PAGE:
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Jpn J Clin Oncol. 2016 Mar;46(3):273-83. doi: 10.1093/jjco/hyv188. Epub 2016 Jan 17.

Cigarette smoking and bladder cancer risk: an evaluation based on a systematic review of epidemiologic evidence in the Japanese population.

Author information

1
Division of Molecular Medicine, Aichi Cancer Center Research Institute, Nagoya Department of Urology, Graduate School of Medical Sciences, Kyushu University, Fukuoka.
2
Division of Molecular Medicine, Aichi Cancer Center Research Institute, Nagoya Department of Epidemiology, Nagoya University Graduate School of Medicine, Nagoya kmatsuo@aichi-cc.jp.
3
Department of Epidemiology, Nagoya University Graduate School of Medicine, Nagoya Division of Epidemiology and Prevention, Aichi Cancer Center Research Institute, Nagoya.
4
Department of Preventive Medicine, Nagoya University Graduate School of Medicine, Nagoya.
5
Department of Epidemiology and Preventive Medicine, Gifu University Graduate School of Medicine, Gifu.
6
Center for Cancer Control and Statistics, Osaka Medical Center for Cancer and Cardiovascular Diseases, Osaka.
7
Department of Epidemiology, Radiation Effects Research Foundation, Hiroshima.
8
Department of Preventive Medicine, Faculty of Medicine, Saga University, Saga.
9
Department of Public Health, Hokkaido University Graduate School of Medicine, Sapporo.
10
Division of Epidemiology, Department of Public Health and Forensic Medicine, Tohoku University Graduate School of Medicine, Sendai.
11
Department of Epidemiology and International Health, International Clinical Research Center, National Center for Global Health and Medicine, Tokyo.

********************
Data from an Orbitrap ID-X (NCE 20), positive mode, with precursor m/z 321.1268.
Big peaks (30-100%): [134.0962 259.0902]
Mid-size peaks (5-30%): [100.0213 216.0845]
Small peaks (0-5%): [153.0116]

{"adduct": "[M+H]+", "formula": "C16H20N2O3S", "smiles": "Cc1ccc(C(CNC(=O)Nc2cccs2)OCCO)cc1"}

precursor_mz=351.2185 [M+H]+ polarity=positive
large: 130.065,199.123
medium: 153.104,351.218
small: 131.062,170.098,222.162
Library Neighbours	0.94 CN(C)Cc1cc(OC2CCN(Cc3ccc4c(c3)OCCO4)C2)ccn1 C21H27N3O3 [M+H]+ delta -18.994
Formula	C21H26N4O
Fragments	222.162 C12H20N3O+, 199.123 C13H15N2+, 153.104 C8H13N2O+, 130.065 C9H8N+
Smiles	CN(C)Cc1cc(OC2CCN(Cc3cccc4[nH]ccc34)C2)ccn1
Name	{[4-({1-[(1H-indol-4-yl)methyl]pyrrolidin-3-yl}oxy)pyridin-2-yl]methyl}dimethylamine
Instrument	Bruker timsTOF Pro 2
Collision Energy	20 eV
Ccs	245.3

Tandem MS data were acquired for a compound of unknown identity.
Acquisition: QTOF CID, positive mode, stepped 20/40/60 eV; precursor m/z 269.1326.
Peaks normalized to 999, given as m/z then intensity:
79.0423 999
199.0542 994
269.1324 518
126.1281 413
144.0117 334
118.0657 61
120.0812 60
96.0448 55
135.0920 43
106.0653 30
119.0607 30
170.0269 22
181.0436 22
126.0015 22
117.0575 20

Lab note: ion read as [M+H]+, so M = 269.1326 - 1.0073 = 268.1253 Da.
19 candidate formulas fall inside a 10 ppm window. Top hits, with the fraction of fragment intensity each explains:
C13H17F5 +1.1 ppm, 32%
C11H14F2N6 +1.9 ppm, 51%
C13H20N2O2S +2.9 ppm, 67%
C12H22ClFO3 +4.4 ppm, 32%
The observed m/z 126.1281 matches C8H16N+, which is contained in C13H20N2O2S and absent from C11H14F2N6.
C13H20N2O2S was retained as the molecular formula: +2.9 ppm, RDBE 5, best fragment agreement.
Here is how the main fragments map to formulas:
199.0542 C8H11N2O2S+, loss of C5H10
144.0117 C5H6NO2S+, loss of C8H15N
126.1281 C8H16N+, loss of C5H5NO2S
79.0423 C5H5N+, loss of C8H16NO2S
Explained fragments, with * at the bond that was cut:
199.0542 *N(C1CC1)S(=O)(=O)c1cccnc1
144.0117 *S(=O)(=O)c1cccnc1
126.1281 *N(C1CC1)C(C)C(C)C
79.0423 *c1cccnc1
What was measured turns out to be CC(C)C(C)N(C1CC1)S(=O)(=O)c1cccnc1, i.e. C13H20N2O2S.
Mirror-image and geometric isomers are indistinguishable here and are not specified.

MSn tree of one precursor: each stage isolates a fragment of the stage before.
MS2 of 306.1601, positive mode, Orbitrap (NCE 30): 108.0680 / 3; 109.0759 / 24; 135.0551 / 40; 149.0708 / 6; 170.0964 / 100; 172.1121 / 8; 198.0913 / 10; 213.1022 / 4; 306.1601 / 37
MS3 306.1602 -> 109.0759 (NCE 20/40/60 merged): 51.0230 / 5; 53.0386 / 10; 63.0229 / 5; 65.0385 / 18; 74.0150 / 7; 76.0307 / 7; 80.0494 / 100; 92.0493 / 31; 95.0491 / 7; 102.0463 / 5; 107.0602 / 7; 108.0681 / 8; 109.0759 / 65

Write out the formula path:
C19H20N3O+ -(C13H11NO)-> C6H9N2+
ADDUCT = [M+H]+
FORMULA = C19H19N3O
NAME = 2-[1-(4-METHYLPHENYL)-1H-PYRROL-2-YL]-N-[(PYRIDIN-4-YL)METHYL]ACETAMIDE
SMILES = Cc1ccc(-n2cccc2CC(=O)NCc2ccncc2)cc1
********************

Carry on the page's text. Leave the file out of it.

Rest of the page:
12
Epidemiology and Prevention Division, Research Center for Cancer Prevention and Screening, National Cancer Center, Tokyo.
13
Epidemiology and Prevention Division, Research Center for Cancer Prevention and Screening, National Cancer Center, Tokyo AXA Department of Health and Human Security, Graduate School of Medicine, University of Tokyo, Tokyo, Japan.

Abstract

OBJECTIVE:

Although several epidemiological studies have demonstrated that cigarette smoking is an important risk factor for bladder cancer, no systematic review in the Japanese population has yet been performed. Accurate evaluation of bladder cancer risk in relation to smoking for Japanese populations can provide necessary information for Japanese policy-makers and doctors to enlighten the importance of smoking cessation. We reviewed epidemiologic data to estimate the strength of the association between cigarette smoking and bladder cancer in the Japanese population.

METHODS:

We identified previous cohort and case-control studies, extracting data from databases in the MEDLINE (PubMed) and Ichushi. The magnitude of association and strength of evidence were evaluated in each study, and a meta-analysis was conducted to obtain summary estimates for the overall magnitude of association.

RESULTS:

Three cohort and eight case-control studies were identified. Except for one case-control study, all studies showed a strong positive association between cigarette smoking and bladder cancer. The summary relative risk for ever smokers relative to never smokers was 2.14 (95% confidence interval 1.87-2.44) in a fixed-effect model.

CONCLUSIONS:

We conclude that cigarette smoking is a convincing risk factor for bladder cancer among Japanese.

KEYWORDS:

Japanese; bladder cancer; cigarette smoking; epidemiology; systematic review

PMID:
26941372
DOI:
10.1093/jjco/hyv188
[Indexed for MEDLINE]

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